Monday, May 22, 2017

Anniversaries: "Whether we're a preschooler or a young teen, a graduating college senior or a retired person, we human beings all want to know that we're acceptable, that our being alive somehow makes a difference in the lives of others.”

Fifty years ago today, Mister Rogers' Neighborhood came to public television.

The Writer's Almanac explains,
It was on this day in 1967 that a show featuring a kindly man in a cardigan and blue sneakers debuted on public television and introduced millions of schoolchildren to the concepts of peace, patience, and diversity. Mister Rogers’ Neighborhood would go on to become the longest-running children’s program on television. 
The show was the brainchild of a Protestant minister and puppeteer named Fred Rogers, who believed children needed a show that placed an emphasis on values, tolerance, self-control, and self-esteem. 
Rogers started as a puppeteer on a show called The Children’s Corner in Pittsburgh, then moved the show to Toronto for a few years, and then back again. Rogers created indelible characters like Henrietta Pussycat, who lived in a small yellow and orange schoolhouse, and X the Owl, who lived in an old oak tree in what became known to millions of children as “The Neighborhood.” 
Rogers began each show by entering a door into his fictional home, hanging up his jacket, putting on one of his many cardigans, and trading his dress shoes for blue sneakers. He sang songs, led children on field trips to factories and restaurants, and even did crafts and played music. He spoke directly into the camera and often dealt with serious subjects like war, divorce, death, and competition. Rogers said: “The world is not always a kind place. That’s something all children learn for themselves, whether we want them to or not, but it’s something they really need our help to understand.”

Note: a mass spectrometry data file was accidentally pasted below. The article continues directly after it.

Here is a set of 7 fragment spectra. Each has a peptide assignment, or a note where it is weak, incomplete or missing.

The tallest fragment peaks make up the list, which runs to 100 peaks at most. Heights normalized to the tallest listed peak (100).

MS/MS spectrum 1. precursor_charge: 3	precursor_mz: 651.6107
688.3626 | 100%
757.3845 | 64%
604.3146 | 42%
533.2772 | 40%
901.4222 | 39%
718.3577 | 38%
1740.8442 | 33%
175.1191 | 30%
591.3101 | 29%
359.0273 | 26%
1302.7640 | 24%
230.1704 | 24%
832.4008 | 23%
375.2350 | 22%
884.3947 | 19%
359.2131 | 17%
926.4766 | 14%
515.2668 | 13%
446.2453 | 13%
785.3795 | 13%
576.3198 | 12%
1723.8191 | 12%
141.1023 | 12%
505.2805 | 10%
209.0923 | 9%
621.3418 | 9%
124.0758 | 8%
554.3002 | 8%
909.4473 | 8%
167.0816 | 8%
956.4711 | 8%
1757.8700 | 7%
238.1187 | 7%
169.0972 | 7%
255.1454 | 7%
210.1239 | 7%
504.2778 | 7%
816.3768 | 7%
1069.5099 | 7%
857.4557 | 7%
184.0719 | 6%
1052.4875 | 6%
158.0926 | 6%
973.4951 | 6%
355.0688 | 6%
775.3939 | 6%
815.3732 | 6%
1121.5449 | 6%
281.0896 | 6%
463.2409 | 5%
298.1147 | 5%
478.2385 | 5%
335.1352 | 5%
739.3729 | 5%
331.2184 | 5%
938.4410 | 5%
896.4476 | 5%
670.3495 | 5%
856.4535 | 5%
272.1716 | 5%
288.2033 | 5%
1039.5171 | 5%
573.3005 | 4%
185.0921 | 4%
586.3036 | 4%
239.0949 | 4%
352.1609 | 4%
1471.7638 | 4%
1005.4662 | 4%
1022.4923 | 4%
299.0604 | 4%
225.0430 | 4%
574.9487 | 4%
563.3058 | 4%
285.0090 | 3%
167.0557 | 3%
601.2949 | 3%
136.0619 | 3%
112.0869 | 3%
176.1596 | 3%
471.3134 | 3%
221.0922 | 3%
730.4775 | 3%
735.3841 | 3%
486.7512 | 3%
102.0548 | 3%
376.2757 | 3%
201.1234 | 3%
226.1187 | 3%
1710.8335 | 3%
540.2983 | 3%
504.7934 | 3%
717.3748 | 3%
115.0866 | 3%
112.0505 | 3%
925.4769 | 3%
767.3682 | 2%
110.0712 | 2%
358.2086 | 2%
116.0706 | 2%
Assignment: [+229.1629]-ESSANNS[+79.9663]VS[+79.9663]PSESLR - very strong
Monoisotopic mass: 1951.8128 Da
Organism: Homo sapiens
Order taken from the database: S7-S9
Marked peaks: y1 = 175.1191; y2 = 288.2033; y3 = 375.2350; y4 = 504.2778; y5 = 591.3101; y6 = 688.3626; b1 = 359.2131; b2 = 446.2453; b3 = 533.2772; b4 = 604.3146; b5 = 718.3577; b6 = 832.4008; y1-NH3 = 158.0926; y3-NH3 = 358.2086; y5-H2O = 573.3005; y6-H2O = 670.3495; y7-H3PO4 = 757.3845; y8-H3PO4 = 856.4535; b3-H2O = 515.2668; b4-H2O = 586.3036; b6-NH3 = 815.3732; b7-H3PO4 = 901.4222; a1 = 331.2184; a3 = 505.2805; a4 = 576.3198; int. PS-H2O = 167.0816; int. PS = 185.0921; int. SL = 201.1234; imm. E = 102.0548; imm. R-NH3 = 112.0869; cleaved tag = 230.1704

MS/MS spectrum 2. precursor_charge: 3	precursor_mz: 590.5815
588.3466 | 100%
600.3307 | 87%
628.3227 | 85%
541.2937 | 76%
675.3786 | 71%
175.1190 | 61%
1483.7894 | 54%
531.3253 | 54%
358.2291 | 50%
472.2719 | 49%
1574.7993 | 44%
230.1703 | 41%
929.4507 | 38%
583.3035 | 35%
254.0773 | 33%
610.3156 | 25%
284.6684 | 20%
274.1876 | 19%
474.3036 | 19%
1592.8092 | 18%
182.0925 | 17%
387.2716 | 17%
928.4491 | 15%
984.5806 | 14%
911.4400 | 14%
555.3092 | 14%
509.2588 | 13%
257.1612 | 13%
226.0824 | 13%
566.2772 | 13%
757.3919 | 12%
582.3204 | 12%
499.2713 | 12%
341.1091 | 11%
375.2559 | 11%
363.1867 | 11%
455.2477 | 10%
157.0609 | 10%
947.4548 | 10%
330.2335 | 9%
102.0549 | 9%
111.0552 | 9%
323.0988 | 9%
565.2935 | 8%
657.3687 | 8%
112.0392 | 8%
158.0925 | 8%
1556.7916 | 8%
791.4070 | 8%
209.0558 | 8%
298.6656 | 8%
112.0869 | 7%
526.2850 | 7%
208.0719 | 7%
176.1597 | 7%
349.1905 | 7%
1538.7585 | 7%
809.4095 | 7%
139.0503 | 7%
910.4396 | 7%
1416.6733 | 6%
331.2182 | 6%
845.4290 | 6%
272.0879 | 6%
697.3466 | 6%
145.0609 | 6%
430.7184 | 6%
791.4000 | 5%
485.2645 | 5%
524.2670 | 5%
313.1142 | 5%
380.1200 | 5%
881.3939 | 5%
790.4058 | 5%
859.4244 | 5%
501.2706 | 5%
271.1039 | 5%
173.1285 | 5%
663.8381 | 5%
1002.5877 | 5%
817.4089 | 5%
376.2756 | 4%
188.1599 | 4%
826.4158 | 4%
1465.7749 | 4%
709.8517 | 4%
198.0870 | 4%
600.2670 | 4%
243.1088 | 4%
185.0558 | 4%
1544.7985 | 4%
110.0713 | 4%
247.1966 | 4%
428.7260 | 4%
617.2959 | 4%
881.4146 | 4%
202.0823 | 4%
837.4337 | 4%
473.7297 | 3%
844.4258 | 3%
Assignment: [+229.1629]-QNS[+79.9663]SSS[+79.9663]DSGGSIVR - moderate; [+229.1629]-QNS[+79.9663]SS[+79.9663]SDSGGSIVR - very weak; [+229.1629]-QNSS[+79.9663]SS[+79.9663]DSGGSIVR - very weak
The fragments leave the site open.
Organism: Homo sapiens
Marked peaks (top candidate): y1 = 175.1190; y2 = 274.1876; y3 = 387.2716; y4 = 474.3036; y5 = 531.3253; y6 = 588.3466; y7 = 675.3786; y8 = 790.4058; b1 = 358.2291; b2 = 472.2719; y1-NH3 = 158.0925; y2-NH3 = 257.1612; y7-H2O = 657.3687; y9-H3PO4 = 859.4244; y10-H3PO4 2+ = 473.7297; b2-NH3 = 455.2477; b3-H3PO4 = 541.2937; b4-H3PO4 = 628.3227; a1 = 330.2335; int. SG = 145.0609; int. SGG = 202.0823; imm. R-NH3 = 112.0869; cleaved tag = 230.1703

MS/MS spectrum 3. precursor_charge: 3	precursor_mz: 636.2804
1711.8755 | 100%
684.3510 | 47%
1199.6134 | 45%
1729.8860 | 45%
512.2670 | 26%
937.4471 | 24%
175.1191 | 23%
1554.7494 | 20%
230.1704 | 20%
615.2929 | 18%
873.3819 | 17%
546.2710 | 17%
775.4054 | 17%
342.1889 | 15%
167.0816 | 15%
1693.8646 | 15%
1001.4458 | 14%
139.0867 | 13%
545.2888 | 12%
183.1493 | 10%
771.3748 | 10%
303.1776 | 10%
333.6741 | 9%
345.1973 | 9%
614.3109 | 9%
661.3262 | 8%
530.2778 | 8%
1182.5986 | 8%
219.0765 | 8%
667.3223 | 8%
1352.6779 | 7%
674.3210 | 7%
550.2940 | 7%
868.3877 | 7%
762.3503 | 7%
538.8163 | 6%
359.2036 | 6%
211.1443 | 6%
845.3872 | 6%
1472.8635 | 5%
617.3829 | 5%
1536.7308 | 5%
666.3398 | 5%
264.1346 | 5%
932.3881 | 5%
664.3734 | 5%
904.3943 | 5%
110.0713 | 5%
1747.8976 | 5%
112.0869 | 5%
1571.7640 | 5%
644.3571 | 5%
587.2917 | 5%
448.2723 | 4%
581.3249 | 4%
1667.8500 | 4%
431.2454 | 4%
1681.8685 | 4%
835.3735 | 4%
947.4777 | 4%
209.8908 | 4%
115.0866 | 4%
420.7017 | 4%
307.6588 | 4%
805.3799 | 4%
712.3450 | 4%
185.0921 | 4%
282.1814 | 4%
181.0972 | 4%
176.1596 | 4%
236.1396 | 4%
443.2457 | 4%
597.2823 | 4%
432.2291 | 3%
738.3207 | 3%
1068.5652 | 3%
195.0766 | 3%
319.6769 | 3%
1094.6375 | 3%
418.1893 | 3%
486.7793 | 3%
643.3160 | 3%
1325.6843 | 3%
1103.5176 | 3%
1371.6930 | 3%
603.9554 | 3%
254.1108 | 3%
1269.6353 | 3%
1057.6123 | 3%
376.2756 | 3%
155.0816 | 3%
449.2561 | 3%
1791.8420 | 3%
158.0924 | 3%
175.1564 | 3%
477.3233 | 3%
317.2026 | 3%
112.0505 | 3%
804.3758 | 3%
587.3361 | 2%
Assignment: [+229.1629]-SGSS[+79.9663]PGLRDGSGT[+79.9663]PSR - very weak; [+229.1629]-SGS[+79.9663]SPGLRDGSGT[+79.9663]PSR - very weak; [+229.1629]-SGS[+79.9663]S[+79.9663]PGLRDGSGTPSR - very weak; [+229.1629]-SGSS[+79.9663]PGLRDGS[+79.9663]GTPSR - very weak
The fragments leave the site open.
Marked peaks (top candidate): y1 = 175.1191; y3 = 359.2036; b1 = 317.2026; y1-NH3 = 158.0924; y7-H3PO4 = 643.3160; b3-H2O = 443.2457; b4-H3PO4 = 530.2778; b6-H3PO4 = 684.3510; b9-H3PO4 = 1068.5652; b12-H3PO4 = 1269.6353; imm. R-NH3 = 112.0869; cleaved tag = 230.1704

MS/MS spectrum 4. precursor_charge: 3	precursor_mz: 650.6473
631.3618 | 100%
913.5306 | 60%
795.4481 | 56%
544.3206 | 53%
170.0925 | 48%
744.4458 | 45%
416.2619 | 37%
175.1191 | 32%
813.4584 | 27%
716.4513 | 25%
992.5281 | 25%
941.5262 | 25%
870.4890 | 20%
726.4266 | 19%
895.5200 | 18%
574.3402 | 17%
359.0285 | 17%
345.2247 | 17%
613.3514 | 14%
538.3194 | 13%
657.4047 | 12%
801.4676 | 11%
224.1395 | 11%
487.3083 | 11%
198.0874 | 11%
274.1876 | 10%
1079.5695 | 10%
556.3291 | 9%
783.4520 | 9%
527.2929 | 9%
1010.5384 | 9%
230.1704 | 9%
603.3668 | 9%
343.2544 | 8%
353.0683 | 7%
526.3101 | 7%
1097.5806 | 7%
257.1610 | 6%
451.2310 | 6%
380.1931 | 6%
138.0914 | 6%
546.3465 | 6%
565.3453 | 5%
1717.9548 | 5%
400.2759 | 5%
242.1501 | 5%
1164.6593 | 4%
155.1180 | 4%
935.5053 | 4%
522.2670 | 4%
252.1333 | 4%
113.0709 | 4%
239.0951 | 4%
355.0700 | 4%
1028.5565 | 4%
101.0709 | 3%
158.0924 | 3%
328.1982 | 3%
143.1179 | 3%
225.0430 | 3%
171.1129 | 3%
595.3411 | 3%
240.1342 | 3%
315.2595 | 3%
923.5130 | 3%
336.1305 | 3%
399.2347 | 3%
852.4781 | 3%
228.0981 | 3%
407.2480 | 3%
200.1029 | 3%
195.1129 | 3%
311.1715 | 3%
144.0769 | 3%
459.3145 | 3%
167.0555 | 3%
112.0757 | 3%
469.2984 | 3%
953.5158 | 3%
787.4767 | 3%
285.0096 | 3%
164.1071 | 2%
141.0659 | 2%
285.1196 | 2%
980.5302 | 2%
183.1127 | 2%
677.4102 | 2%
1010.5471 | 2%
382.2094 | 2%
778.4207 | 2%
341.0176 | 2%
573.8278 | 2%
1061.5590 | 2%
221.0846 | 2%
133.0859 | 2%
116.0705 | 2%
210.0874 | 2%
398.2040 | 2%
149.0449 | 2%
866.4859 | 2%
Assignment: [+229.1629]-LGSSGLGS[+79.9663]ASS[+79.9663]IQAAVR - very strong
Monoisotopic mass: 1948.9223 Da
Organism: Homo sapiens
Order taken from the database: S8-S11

Fred Rogers’s mother knitted all of the cardigans he wore on the show. One of them is hanging, right now, in the Smithsonian Museum. On his continued popularity with children, Fred Rogers said: “One of the greatest gifts you can give anybody is the gift of your honest self. I also believe that kids can spot a phony a mile away.” 
Rogers died in 2003. In 2007-08 PBS phased the show out out of its daily syndicated feed, though some stations continue to broadcast the old shows.

An animated, next-generation update of the program, Daniel Tiger's Neighborhood, debuted in 2012, and since then the number of stations carrying the original has doubled.

On May 11, the internet gaming platform Twitch began the ultimate binge-watch to support public broadcasting: an 18-day back-to-back run of all 886 episodes of the half-hour show. It continues through May 29.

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